rice wine

Top 6 Rice Wine Substitutes That Taste Delicious In Your Dishes

I love making Asian meals, from Thai to Chinese and Korean, but to do so, I often have to use rice wine. The problem is not a lot of people have access to it, and sometimes, it can be very hard to find. Rice wine can also be expensive, depending on where you live, so it may not be an option for everyone. 

There are other ways to achieve similar effects and flavor without having to go through the trouble of finding rice wine. You don’t have to worry about cooking your favorite dishes again, as some of these options can be found readily and will surely become a staple in your kitchen. 

What is Rice Wine?

This type of wine is made from fermented glutinous rice during a process which the yeast converts the sugar in the rice into alcohol.

Rice wine is traditionally part of Asian cuisine, especially Chinese, but it can also be found in sauces and marinades, as it adds sweetness.

Rice Wine Vs. Rice Vinegar

Rice vinegar is also made from fermented rice, but in the process, the alcohol is fermented further, until it becomes an acid.

Because of the glutinous rice starch, this vinegar is less acidic than common kinds of vinegar,  but it is still too acidic sometimes, which can alter the flavor of your dish. If you don’t have any other option, you could use rice vinegar, but consider these other choices below first.


What Can You Replace Rice Wine With In Your Cooking?

Here are the rice wine substitutes you should always have in your kitchen:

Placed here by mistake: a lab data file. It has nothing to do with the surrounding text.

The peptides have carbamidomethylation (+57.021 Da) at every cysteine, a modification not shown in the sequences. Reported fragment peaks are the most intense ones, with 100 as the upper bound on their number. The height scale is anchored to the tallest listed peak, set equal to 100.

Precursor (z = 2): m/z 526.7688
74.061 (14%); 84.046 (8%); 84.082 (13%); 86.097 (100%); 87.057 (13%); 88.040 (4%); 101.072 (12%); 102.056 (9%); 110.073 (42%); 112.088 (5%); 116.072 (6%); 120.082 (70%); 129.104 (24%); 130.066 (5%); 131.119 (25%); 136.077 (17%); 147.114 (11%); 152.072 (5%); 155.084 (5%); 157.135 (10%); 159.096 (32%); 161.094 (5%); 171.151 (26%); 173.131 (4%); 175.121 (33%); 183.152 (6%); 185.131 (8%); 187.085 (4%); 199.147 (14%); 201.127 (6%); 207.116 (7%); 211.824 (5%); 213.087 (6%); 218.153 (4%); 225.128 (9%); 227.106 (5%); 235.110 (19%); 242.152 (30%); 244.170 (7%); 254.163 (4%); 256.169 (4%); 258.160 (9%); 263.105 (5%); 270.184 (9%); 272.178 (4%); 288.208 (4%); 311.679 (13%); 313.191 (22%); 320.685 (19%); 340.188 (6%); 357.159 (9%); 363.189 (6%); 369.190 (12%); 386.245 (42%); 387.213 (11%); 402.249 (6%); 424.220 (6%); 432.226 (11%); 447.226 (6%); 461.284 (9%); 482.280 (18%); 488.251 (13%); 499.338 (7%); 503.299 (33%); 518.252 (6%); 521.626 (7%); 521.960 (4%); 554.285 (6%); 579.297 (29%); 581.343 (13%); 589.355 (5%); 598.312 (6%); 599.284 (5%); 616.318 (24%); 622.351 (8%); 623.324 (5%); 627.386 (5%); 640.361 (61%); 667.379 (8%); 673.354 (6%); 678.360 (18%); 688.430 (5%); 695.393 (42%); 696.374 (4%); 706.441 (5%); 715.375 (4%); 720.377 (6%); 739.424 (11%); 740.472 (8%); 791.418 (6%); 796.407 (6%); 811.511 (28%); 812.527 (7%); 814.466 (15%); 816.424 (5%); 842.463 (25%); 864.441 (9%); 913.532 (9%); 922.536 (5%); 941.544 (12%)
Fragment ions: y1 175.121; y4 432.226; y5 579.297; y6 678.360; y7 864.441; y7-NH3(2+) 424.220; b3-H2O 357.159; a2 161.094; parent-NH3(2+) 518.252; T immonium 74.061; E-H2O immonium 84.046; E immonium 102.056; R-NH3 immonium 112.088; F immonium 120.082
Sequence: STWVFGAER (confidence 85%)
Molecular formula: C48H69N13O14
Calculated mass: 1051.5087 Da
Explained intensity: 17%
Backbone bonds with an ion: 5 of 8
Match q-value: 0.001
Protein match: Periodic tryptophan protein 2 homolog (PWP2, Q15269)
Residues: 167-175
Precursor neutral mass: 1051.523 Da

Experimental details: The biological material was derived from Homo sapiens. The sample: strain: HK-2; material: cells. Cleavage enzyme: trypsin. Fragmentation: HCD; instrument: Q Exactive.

#1. Dry Sherry

This choice works like a charm, particularly if you can buy pale dry sherry. The flavor is very similar to rice wine, as it is made from glutinous rice, wheat yeast, and water. This type of dry sherry can be used because it is subtle in taste and not very sweet. 

Be careful though as there are many types of sherry out there that aren’t appropriate in place of rice wine. Make sure you pick pale dry sherry as it is the only one that will have the same color and taste. 

#2. Japanese Sake

This well-known dry rice wine from Japan is a good option when you can’t use rice wine. You can always find sake in Japenese restaurants, accompanying good sushi or ramen, but this wine can also come in handy when you’re cooking. 

The flavor is similar, but there are many types like dry, light, dark. So make sure you taste your favorite first before picking one. 

#3. Gin

This choice may surprise you, but using gin can be a good alternative for substituting rice wine. The reason why gin works well is that it has a very similar flavor to white rice wine, even more so than sherry in some cases. Gin can be bought in any liquor store, and if you aren’t trying to make cocktails, the brand doesn’t matter. 

Because gin has a higher alcohol content, it is more potent and can alter the final flavor. Try adding ⅓ of the amount originally posted in your recipe, and taste, if you feel like it needs more, you can add little by little.

#4. White Wine